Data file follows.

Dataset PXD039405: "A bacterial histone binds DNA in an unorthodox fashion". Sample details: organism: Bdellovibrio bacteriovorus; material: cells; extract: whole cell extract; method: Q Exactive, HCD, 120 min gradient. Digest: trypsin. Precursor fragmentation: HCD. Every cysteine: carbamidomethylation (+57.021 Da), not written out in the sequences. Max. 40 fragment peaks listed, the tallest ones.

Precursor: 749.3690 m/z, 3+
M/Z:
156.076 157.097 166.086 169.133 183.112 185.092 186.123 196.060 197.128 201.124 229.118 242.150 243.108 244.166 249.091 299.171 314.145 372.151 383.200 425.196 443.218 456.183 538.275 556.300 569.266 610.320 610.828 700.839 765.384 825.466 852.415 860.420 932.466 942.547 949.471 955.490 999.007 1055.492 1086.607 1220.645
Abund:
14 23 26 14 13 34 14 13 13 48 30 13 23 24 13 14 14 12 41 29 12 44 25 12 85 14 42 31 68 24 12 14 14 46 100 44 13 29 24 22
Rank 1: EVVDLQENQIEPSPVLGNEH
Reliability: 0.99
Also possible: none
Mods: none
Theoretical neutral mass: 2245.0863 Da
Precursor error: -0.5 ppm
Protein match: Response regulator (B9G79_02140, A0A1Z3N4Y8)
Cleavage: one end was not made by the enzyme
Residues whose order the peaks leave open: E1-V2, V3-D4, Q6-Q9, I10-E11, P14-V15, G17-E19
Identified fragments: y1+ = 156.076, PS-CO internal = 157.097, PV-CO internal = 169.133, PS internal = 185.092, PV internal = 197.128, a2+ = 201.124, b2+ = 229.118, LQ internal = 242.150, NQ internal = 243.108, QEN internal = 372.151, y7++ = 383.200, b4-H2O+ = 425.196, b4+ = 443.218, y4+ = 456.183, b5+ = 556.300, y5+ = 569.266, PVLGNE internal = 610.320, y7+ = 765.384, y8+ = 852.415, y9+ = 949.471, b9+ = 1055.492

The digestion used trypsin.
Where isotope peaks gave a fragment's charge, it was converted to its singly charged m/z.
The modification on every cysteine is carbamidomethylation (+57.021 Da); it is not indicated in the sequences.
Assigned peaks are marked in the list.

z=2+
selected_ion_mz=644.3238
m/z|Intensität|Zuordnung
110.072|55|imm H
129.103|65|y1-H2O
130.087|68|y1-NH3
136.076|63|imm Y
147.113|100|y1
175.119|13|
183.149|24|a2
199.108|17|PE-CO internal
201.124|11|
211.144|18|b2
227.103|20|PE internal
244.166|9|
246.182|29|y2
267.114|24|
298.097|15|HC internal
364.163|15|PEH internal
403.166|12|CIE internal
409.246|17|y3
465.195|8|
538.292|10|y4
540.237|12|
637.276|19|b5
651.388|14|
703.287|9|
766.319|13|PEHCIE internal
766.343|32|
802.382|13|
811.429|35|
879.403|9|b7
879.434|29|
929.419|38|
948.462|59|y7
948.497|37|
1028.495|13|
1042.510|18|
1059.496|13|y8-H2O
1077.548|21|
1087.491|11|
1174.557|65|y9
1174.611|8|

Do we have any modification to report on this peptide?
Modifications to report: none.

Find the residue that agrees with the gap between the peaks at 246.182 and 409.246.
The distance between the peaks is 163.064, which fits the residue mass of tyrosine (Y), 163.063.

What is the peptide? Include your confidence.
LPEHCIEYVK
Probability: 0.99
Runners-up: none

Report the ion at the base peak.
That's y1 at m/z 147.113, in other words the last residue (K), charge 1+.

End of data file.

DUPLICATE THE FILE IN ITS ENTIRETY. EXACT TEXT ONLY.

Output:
Dataset PXD039405: "A bacterial histone binds DNA in an unorthodox fashion". Sample details: organism: Bdellovibrio bacteriovorus; material: cells; extract: whole cell extract; method: Q Exactive, HCD, 120 min gradient. Digest: trypsin. Precursor fragmentation: HCD. Every cysteine: carbamidomethylation (+57.021 Da), not written out in the sequences. Max. 40 fragment peaks listed, the tallest ones.

Precursor: 749.3690 m/z, 3+
M/Z:
156.076 157.097 166.086 169.133 183.112 185.092 186.123 196.060 197.128 201.124 229.118 242.150 243.108 244.166 249.091 299.171 314.145 372.151 383.200 425.196 443.218 456.183 538.275 556.300 569.266 610.320 610.828 700.839 765.384 825.466 852.415 860.420 932.466 942.547 949.471 955.490 999.007 1055.492 1086.607 1220.645
Abund:
14 23 26 14 13 34 14 13 13 48 30 13 23 24 13 14 14 12 41 29 12 44 25 12 85 14 42 31 68 24 12 14 14 46 100 44 13 29 24 22
Rank 1: EVVDLQENQIEPSPVLGNEH
Reliability: 0.99
Also possible: none
Mods: none
Theoretical neutral mass: 2245.0863 Da
Precursor error: -0.5 ppm
Protein match: Response regulator (B9G79_02140, A0A1Z3N4Y8)
Cleavage: one end was not made by the enzyme
Residues whose order the peaks leave open: E1-V2, V3-D4, Q6-Q9, I10-E11, P14-V15, G17-E19
Identified fragments: y1+ = 156.076, PS-CO internal = 157.097, PV-CO internal = 169.133, PS internal = 185.092, PV internal = 197.128, a2+ = 201.124, b2+ = 229.118, LQ internal = 242.150, NQ internal = 243.108, QEN internal = 372.151, y7++ = 383.200, b4-H2O+ = 425.196, b4+ = 443.218, y4+ = 456.183, b5+ = 556.300, y5+ = 569.266, PVLGNE internal = 610.320, y7+ = 765.384, y8+ = 852.415, y9+ = 949.471, b9+ = 1055.492

The digestion used trypsin.
Where isotope peaks gave a fragment's charge, it was converted to its singly charged m/z.
The modification on every cysteine is carbamidomethylation (+57.021 Da); it is not indicated in the sequences.
Assigned peaks are marked in the list.

z=2+
selected_ion_mz=644.3238
m/z|Intensität|Zuordnung
110.072|55|imm H
129.103|65|y1-H2O
130.087|68|y1-NH3
136.076|63|imm Y
147.113|100|y1
175.119|13|
183.149|24|a2
199.108|17|PE-CO internal
201.124|11|
211.144|18|b2
227.103|20|PE internal
244.166|9|
246.182|29|y2
267.114|24|
298.097|15|HC internal
364.163|15|PEH internal
403.166|12|CIE internal
409.246|17|y3
465.195|8|
538.292|10|y4
540.237|12|
637.276|19|b5
651.388|14|
703.287|9|
766.319|13|PEHCIE internal
766.343|32|
802.382|13|
811.429|35|
879.403|9|b7
879.434|29|
929.419|38|
948.462|59|y7
948.497|37|
1028.495|13|
1042.510|18|
1059.496|13|y8-H2O
1077.548|21|
1087.491|11|
1174.557|65|y9
1174.611|8|

Do we have any modification to report on this peptide?
Modifications to report: none.

Find the residue that agrees with the gap between the peaks at 246.182 and 409.246.
The distance between the peaks is 163.064, which fits the residue mass of tyrosine (Y), 163.063.

What is the peptide? Include your confidence.
LPEHCIEYVK
Probability: 0.99
Runners-up: none

Report the ion at the base peak.
That's y1 at m/z 147.113, in other words the last residue (K), charge 1+.